So, while we had hoped to have been out on the cut tomorrow, we’re taking a pause for breath – the marina is replacing the engine. They are replacing it with a reconditioned one, with full warranty and they’re sourcing it from the same place the River Canal Rescue people source theirs from! That must be good.
We Are Sailing Waiting
We have to wait a little longer but I will get a firm date early this coming week but it will most likely be Friday 11 May. This means we will travel up to Northamptonshire on the Thursday and take a handover on the Friday.
It could however be earlier, so stay tuned…
Why the engine replacement? I think the technical term used was that it was Cream Crackered. It is also going to be lowered in the engine bay and properly mounted (stop sniggering at the back!).
In the past, engines were placed on blocks of wood but proper engine mountings are required now. Ours was on blocks. These will be removed and there’s some re-fitting of the engine bay required and it will then be placed on engine mountings.
All in all, this is great news for us. We will receive a vessel that is going to be able to withstand the rigours of liveaboard and cruising the cut.
I will be sad to see this beast go
(It was one of my favourite photos) but I’ll post the new engine in all its painted (yes, it will be freshly painted) glory.
In summary, a little more waiting but that just means we have a little more time for preparation. The question is, can you really prepare for something as momentous as this? I finished a book this Friday – The Lies of Locke Lamora by Scott Lynch and it’s going to be recycled! Preparation indeed.
A lot’s been said already about this narrowboat; in passing, in dispatches, in the Queen’s speech, in-uendo but what do we actually know? What are the facts?
The narrowboat exists – we know this because we have seen photographs of it and unless I’m really, really good at Photoshopping, which I’m not, then we have to believe they are genuine and a boat of said photographs exists [see first post]
It needs stuff doing to it – the survey revealed this and was discussed at length here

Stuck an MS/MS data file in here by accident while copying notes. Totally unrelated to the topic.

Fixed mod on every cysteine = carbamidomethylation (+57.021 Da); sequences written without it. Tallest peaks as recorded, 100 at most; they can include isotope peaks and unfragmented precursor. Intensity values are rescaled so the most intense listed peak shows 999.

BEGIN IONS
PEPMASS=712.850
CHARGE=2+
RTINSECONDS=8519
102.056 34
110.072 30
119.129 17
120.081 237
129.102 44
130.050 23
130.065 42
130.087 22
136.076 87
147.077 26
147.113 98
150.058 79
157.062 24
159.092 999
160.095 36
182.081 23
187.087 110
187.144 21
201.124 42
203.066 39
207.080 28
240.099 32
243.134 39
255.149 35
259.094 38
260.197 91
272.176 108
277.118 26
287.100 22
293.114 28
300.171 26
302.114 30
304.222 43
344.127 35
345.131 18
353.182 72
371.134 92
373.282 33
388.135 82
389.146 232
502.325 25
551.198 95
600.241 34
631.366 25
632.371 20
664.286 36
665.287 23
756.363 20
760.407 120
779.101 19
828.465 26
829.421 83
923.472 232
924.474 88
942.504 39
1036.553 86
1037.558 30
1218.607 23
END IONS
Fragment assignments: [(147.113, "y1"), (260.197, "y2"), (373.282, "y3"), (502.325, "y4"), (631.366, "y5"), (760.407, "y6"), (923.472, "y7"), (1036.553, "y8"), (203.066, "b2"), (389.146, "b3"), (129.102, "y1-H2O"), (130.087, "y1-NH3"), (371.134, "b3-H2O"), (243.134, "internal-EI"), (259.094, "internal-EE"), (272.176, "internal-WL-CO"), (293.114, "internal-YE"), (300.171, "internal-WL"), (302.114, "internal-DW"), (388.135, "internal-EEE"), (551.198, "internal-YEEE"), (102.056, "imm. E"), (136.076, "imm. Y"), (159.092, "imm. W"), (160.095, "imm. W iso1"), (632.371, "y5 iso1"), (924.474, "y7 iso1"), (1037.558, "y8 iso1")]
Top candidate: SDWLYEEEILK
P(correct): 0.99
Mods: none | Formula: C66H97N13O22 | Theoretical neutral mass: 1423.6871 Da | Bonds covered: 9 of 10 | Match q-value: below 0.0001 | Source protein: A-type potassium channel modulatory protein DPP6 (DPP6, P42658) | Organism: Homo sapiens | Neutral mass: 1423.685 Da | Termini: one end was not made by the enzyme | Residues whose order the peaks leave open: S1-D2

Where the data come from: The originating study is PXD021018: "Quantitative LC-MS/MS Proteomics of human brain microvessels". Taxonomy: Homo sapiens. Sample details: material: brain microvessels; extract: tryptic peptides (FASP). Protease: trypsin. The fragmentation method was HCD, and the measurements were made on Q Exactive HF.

The boat’s not here – it’s up in Whilton, in Northamptonshire being looked after by the lovely people at Whilton Marina
It’s light and airy – this is what attracted us to it in the first place
Do We Know Any More?
So far, so good but here’s a little bit more. It has an engine! Yes, no trying to source a horse to pull it through the canals of England and Wales and no ‘legging’ it through tunnels for us. We have BMC Leyland 1.5 Diesel engine that delivers 38 hp. Just imagine 38 horses roped to the front (sorry bow) of the boat, running at full pelt!
It’s a beauty – it looks cool and all kind of enginy.
OK, I know what you’re all thinking at this stage; cool? enginy? These adjectives don’t immediately inspire confidence and knowledge in the combustion engine department. I suppose I have to admit, although I can spell mekanic, sorry mechanic, it’s just I’m a bit challenged in the oil and engineering department. But I’m willing to learn. I’m keen, I have to be. I have to drive it away in approximately 10 weeks time as that’s when it will be ready!
The only other tidbit I can impart about her/him/it [delete as appropriate] is there’s this panel and it’s full of switches. There are hundreds of them It’s going to be like starting up a 747!
More importantly tho’ is the Bilge Pump. Seaworld – sounds like it controls the gate to an underwater cage where the Killer Whale comes out to entertain the crowds. Can’t wait to flick that switch!